Why on earth would a BT owned company use a third party (eg Murphx) for backhaul transit when BT own what is supposedly one of the best CORE networks with the most redundancy.   As Ive said elsewhere, it would be akin to British airways flying all their paying passengers on Virgin Planes.    They'd be paying their competitor for transit when they own their own perfectly good routing.  :no:


Notes

Thanks to jelv for originally bringing the PN post to my attention and asking what I thought it may be.  Credit also to oldjim for first spotting something odd about that post.

The explanation from the rep of a cease being place implies a change of ISP service provision.  A tracert supplied by a forum member confirmed to me that Plusnet were no longer using shared WBMC - hop 4 shows a private network at what must be the Core Node (or near the RAS in old money).

This is confirmed as definite.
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AArdvark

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Re: Plusnet move to Dedicated WBMC Network
« Reply #2 on: January 07, 2016, 07:23:51 AM »

Questions:
Will Plusnet move some or all their customers to Dedicated WBMC ?

Can they run a mix of shared and dedicated WBMC ?

(Will dedicated WBMC be used *only* to solve the Problems in areas of congestion and everyone else left as they are ?)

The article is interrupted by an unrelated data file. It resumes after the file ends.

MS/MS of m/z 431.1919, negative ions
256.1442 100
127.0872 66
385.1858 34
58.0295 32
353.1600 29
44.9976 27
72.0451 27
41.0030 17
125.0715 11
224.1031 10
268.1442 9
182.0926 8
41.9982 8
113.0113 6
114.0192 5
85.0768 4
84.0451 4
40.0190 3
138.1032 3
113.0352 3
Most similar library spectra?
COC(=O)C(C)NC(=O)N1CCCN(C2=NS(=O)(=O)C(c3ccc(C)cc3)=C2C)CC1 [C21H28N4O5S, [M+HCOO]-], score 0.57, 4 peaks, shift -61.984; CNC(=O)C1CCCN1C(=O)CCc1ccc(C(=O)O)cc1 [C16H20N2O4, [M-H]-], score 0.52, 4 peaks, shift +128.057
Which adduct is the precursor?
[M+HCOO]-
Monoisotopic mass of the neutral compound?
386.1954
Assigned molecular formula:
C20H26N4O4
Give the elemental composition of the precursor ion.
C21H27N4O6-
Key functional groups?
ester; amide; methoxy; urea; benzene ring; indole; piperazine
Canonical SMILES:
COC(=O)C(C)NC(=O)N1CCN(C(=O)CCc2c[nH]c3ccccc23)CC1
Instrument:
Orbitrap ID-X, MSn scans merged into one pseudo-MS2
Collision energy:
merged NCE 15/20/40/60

Sent from my LG G3 via Tapatalk (Typos & bad formatting are free)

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AArdvark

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Re: Plusnet move to Dedicated WBMC Network
« Reply #3 on: January 07, 2016, 07:25:49 AM »

Sorry lost the 1st line, which follows.

Thanks for the info and heads-up.

Sent from my LG G3 via Tapatalk (Typos & bad formatting are free)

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kitz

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Re: Plusnet move to Dedicated WBMC Network
« Reply #4 on: January 07, 2016, 07:43:47 AM »

They can run a mix...  but once they have their own MSILs it would be false economy not to eventually transfer all customers over.   
So say for eg they rented a MSIL in Birmingham, then customers who pass through Birmingham will be added. 

Its pointless paying for MSILs and also paying for host links.    Host links are subject to a contract period [or were last time I looked which was a long while ago], so I would imagine they will eventually start closing these down when any contract period is up.   They may be able to buy out contract early which is something they have done before when moving over to larger pipes.

No idea how Plusnet will stage it..   to me it would make sense to move FTTC first in order to judge better bandwidth requirements, then say put on the adsl users. 
Enta moved en-mass so hopefully PN learn from Enta's experience and do so at a slightly more sedate pace.  Perhaps moving the vISPs over last.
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Weaver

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Re: Plusnet move to Dedicated WBMC Network
« Reply #5 on: January 07, 2016, 09:24:02 AM »

Kitz, how big is PlusNet?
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Weaver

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Re: Plusnet move to Dedicated WBMC Network
« Reply #6 on: January 07, 2016, 09:24:39 AM »

Excellent post btw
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jelv